Not even three months after we moved to Lebanon we decided it was time for at least a short trip to Damascus (دمشق)! I mean, this most ancient of cities, this crossroads of cultures and civilizations, was a mere 3 hour trip from Beirut! And that's because you had to go across the mountains – and a rather bureaucratic border crossing. Otherwise it could have taken just an hour and a half, especially with the sort of taxi driver we had (yes, you could simply hire a taxi to go from Beirut to Damascus).
Anyhow, this was just a weekend trip. A rather silly decision for such a historic city. But I guess we were blinded by the fact that it was so damn close? But we made very good use of our time there, at least.
Simply admiring the past
Really. You could basically do not much more than just walk around the old city, and that would be such a rich experience in and of itself! Since this site has experienced Roman, Umayyad, Mamluk and Ottoman rules, among others, walking around offers a fantastic amalgam of styles and architectures.
Once you cross the old – the oh so old – gates into the city core you can see, for example, Roman arches and remains of Roman temples, some of them even from within souk itself...
And houses so old they almost seem like they have stood long enough to melt with the passage of time; rows of streets that make it difficult to place yourself in the 21st century; beautiful towers in different styles and set to release the mesmerizing call of the muezzin to prayer... (the third photo below is the Minaret of the Bride, the first minaret to be built at the Umayyad Mosque, think early 8th century?)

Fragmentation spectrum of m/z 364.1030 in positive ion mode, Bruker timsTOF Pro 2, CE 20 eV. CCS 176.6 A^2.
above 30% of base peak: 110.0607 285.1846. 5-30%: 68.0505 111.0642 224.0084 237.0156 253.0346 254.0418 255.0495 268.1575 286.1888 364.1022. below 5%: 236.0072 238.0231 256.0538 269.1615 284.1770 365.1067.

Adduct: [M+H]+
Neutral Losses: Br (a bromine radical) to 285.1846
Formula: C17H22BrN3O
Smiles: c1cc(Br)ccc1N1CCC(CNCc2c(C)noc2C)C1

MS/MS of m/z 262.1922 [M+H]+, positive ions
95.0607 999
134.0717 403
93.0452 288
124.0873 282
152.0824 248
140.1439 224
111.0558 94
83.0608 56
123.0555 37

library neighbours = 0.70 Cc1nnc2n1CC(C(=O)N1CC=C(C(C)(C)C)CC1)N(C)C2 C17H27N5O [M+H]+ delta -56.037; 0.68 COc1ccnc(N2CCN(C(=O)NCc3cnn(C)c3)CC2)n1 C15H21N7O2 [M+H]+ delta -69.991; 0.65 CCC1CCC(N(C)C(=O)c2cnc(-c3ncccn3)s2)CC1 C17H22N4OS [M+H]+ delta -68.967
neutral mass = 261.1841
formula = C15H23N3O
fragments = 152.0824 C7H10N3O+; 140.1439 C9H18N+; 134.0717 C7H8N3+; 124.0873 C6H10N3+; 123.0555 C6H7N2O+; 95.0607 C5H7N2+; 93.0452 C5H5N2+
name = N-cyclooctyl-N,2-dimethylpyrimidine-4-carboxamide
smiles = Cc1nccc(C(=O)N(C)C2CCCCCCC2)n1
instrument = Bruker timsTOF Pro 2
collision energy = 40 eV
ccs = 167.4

The one and only Umayyad Mosque
And now that I mentioned the Minaret of the Bride, I have to talk about what I would say is the jewel of the city – the Umayyad Mosque. First of all, as you approach, surprise! more Roman ruins! Don't you love the contrast between that and the architecture surrounding it?
And, of course, there are Roman ruins there for one reason – the Umayyad Mosque, one of the oldest and most important mosques in the world, occupies what used to be the Basilica of John the Baptist, turned into a mosque after the Arab conquest of 634. Of course, before that, this was the temple of Jupiter. Which stood where the temple to the Aramean god of thunderstorms Hadad-Ramman used to be. See? You can't step anywhere on this city without standing of multiple layers of signifiers!
But back to the mosque. You have to take off your shoes, as in any mosque. And dress modestly – no shorts for men, no arms or legs showing for women, women need a head covering too. Should anybody find this a bit restrictive (as if mosques were the only sort of religious buildings that demand some sort of dress code), what awaits inside is so well worth whatever silly discomfort. I mean, will you just look at it?
The immense courtyard, fantastic for just sitting down and taking it all in, is also witness to the building's history. The Abassids (who followed the Umayyads) built the two domes you can see at the far right – the Dome of the Clock (rightmost) and the Dome of the Treasury (left of it).
All in all, a gorgeous, imposing, rich, complex building. That, and the sheer deliciousness of ambling amongst Damascus's ancient buildings and life would make for an excellent visit. But of course, we did a lot more. But that's in my next post!